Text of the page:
I’m sitting here at my favorite place, basking in the glory of a sunny, 83 degree day. The warm wind is blowing across my bare feet and legs as I watch a jetboat spin around on the river, and all I can think is, “I’m so fortunate.”
An hour ago I wasn’t thinking that. An hour ago, I was feeling like I could hardly breathe, like the future of humanity depended upon me getting here by three-thirty. (I didn’t make it until 3:55. Sorry, humanity.)
This favorite place—my happy place—is a little park beside the Willamette, just south of Milwaukie. Whenever I come here, peace slips over me, sinking deep into my bones. No matter what, I know I can come to this spot beside the river and relax. I’m not a person who’s skilled at doing nothing, but in this one place, I can manage. Never in my life has there been anything I could rely on to so consistently soothe me.
It’s small as parks go: just a couple of picnic tables and a two-seater restroom. The real perks come from what nature has provided. Cottonwood trees. An eight-foot high jumble of moss-covered boulders. A gently sloped expanse of grass that gives way to a rugged basalt shoreline. Because the rocks drop down sharply, and that’s where the fishermen and swimmers like to hang out, the place feels private even when it’s hopping with people.
Since I discovered this place in August of 2014, I’ve spent every available warm day here. The proof of that is in the current satellite photo on the iPhone map. There in the parking lot, in my favorite spot, sits my truck.
Often, time itself gets short-circuited here, and I reconnect with that anything-is-possible feeling of a kid in summertime—that glory of pure freedom, pure possibility. There’s just so much about this place that makes me feel like I’m ten years old. The trains rumbling over the trestle. The jet boats careening in an abrupt arc to thrill their riders. That graceful giant of a dinner cruise boat, the Portland Spirit. The ancient rocks that seem to resonate with an enigmatic force. And the ever-intriguing flux of the tides.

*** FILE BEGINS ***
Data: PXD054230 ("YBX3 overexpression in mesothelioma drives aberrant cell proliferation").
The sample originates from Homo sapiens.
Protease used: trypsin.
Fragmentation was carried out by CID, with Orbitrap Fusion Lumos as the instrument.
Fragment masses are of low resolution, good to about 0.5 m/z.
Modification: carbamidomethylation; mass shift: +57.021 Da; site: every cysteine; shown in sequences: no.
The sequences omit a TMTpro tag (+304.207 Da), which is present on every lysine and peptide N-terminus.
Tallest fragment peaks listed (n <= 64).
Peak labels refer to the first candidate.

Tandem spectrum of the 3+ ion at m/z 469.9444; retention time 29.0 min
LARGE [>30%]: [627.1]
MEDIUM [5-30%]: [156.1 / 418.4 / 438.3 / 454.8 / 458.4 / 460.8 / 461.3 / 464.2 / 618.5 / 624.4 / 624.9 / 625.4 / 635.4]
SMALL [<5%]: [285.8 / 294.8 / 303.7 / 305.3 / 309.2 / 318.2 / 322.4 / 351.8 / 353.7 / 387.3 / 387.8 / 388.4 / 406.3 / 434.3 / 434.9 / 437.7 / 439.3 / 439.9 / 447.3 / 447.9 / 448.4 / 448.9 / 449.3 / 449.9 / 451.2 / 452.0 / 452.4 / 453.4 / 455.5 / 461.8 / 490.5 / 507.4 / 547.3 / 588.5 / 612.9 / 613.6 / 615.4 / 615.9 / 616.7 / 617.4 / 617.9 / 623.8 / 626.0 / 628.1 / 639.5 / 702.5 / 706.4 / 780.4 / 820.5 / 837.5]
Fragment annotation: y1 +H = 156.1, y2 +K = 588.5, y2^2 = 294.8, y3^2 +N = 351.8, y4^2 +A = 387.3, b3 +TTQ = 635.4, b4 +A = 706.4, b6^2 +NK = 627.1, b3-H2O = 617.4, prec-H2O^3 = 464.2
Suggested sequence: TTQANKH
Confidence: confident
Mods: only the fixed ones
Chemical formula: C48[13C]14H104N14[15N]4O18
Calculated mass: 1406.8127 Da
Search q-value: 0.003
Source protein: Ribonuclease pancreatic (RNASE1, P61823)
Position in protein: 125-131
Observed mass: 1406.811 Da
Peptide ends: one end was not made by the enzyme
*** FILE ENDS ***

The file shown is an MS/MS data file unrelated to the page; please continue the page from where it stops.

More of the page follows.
There was a day last summer when I sat here writing from late morning until early evening—pretty typical for me, actually. But this particular day sticks out: a hot, sultry afternoon, with a balmy evening sweeping in on its heels. After packing up my computer, lawn chairs, and cooler, I went down and sat on the rocks beside the water to watch the sunset, the slow, steady warmth of the stone seeping up into my muscles. Crickets chirped, the sweet scent of cottonwood hung in the air, and the wakes of passing boats softly lapped the shore. At eight o’clock, the Portland Spirit motored by. As the sinking sun serenaded me with color, the warm shades shimmering off the water, a feeling of contentment—of pure gratitude—swelled up in me. I didn’t want to leave. I sat on the shoreline, watching tiny fish break the surface, and—because I am a geek of epic proportions—sang Oregon, My Oregon quietly under my breath. As the gloaming grew deeper, I wandered back up to one of the picnic tables, laid down on the bench, and looked up at the bats, flitting across the darkening sky. It was the sort of amazingly awesome evening I wait for all year.
While those perfect nights might be elusive, the soothing energy is present all the time. This feels like the only place in the world where I can let go. The only place I can truly breathe. When I come here, it’s like I’m a missing puzzle piece that someone’s finally fished out from under the refrigerator, dusted off, and pressed into place.
A few days ago, as I sat drinking in the familiar landmarks, the well-known hue of the afternoon sunlight and angles of the shadows, a random thought popped into my head. I realized this park is as much mine as my own backyard. But not mine in the sense of ownership. Mine in the sense that I belong to it.
Could there be any greater comfort?